Americans love a bit of culture - will the UK fall for Chobani yoghurt too?
The best-selling Chobani yoghurt – and its cool cafés – made its founder a billionaire in just six years
I'm sitting in a bar in Manhattan. The air is hot and heavy and every time I order it is to the backbeat thrum of an air conditioner. It's high summer.
My order comes quick and cool, and the heat drifts away momentarily. I order another – this time a peach confection. It's sweet and creamy and everything you don't want a cocktail to be. This is not, however, some alcoholic émigré from Magaluf. It's not even a drink, in fact. What it is, is a yoghurt – and a very nice one at that.
I am at the Chobani yoghurt bar on Prince Street in SoHo, a new concept to New York and one that, with luck, the company will bring to the UK when its yoghurts go on sale nationwide here this month. I say with luck, because the two creations I try – peach, lemon, honey and roasted almonds with creamy yoghurt and a savoury cucumber sea salt and fresh mint number – are models of loveliness.
And I'm not the only one who thinks so. The yoghurt – the biggest selling in the US – has attained a peculiar place in the American culture, as a quick look at Chobani's US Facebook or Twitter feed demonstrates. Users post pictures of themselves working their way through the SoHo bar's creations, and the 25 flavours in the supermarket range (priced here at 89p a pot). The accompanying comments range from the complimentary – "Coffee + dark choc chip AMAZING!!!" – to the hyperbolic "I vow that I will only eat #Chobani Greek yoghurt from now on". You half expect to see people declaring that they intend to name their firstborns after the stuff.
The level of passion is all the more unusual given that Chobani isn't some dusty American firm which people have grown up with – it is, in fact, only seven years old (it started trading six years ago). What accounts for the ardour then? What makes it different? First off, the ingredients. The 125 billion litres of milk the company used in 2012 was bought, in its entirety, from farm co-ops around its two factories in New Berlin, New York, and Twin Falls, Idaho.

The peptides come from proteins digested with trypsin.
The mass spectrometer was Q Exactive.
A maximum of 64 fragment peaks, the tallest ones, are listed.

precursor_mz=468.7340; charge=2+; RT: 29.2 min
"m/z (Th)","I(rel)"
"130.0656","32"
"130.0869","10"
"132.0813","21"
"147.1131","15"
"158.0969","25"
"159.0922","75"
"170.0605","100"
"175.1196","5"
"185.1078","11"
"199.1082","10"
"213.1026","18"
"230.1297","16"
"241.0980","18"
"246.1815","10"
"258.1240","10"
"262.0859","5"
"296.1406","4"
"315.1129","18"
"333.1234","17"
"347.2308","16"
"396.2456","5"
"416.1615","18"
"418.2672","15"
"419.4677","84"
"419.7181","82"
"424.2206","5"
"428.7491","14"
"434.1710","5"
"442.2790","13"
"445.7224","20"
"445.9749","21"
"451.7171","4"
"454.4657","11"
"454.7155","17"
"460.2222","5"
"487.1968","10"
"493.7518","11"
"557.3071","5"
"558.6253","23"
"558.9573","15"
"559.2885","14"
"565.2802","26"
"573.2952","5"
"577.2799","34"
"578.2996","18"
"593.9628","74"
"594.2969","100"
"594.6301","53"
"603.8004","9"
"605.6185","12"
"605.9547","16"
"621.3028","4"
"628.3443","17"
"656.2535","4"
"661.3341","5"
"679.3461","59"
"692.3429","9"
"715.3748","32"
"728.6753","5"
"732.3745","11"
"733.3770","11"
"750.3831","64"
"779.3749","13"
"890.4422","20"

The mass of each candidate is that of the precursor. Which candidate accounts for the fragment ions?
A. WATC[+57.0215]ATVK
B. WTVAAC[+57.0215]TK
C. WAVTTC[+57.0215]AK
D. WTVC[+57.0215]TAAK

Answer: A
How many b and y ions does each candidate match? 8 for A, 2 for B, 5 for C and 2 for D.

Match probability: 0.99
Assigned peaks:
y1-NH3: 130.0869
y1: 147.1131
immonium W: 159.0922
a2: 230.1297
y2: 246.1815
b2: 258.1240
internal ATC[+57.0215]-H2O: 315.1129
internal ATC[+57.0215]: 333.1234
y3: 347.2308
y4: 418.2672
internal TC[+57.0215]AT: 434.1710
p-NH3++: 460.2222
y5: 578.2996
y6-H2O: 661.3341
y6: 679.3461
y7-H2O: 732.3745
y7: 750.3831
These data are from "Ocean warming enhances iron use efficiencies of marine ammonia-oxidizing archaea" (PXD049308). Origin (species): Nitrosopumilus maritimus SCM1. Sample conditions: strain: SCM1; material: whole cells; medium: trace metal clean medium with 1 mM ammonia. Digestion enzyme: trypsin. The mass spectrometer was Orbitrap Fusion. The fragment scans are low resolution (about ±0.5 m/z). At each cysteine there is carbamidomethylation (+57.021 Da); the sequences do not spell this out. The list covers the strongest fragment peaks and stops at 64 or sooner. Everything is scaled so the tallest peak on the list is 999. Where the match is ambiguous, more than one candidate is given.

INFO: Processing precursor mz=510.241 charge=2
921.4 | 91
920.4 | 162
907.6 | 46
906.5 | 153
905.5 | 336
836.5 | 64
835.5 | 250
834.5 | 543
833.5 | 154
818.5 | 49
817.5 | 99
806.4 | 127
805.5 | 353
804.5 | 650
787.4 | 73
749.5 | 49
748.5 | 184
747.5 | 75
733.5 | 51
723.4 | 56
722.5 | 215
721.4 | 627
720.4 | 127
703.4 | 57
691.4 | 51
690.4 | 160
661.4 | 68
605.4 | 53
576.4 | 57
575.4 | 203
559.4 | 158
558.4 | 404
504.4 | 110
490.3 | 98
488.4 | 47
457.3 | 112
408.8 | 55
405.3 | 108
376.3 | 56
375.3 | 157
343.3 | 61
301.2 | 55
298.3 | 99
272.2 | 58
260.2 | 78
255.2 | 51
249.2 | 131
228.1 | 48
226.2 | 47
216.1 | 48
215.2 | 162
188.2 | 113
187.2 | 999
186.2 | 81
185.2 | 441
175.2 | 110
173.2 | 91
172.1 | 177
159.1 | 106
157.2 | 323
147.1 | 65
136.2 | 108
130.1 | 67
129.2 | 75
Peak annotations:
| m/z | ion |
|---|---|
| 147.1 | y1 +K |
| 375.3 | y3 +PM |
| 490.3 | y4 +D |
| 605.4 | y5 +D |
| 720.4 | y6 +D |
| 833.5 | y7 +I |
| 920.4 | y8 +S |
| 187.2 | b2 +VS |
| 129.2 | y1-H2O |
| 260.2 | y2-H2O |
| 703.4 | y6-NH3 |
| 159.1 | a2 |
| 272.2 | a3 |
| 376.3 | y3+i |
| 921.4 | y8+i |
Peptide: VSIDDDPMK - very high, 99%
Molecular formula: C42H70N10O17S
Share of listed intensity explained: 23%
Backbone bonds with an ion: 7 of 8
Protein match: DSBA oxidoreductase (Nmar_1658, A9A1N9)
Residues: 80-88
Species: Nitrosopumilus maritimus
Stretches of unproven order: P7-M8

This means Chobani is able to guarantee that its yoghurt contain no growth hormones; no preservatives; and is low-fat and contains no added sugar. The latter fact being eye-poppingly remarkable, given the industry's liking for adding mounds of sugar to products after it has extracted the fat (without it, so the thinking goes, food becomes unpalatable). Here, though, they don't need to – the straining (or "süzme") technique makes Chobani unusually creamy and thick. Still, though, ingredient lists, no matter how health-affirming, don't tend to, well, electrify people.
So what is it about Chobani in particular? I put the question to its development chef, Tim Reardon. After running through all the spiel about nutritional content and the yoghurt's versatility, he hits the nail on the head – "Hamdi's story".
For the foodie entrepreneur with his eye on the main chance, Chobani's founder, Hamdi Ulukaya, is a man to emulate. In just six years, his company has grown from six employees to 3,000; from surviving hand-to-mouth on US government small-business loans, to having a turnover of $1bn; and, along the way, given that terminal patient, the American dream, a much-needed shot in the arm.
When I meet Ulukaya in his offices around the corner from the yoghurt bar it is with a degree of trepidation. His staff speak of him as a sort of yoghurt prophet. So it is double surprise when I am introduced into the presence and find an easy-going man with a salt-and-pepper beard and a soft gaze. He couldn't be less like Gordon Gekko – but then his life hasn't been all Manhattan offices and yoghurt bars.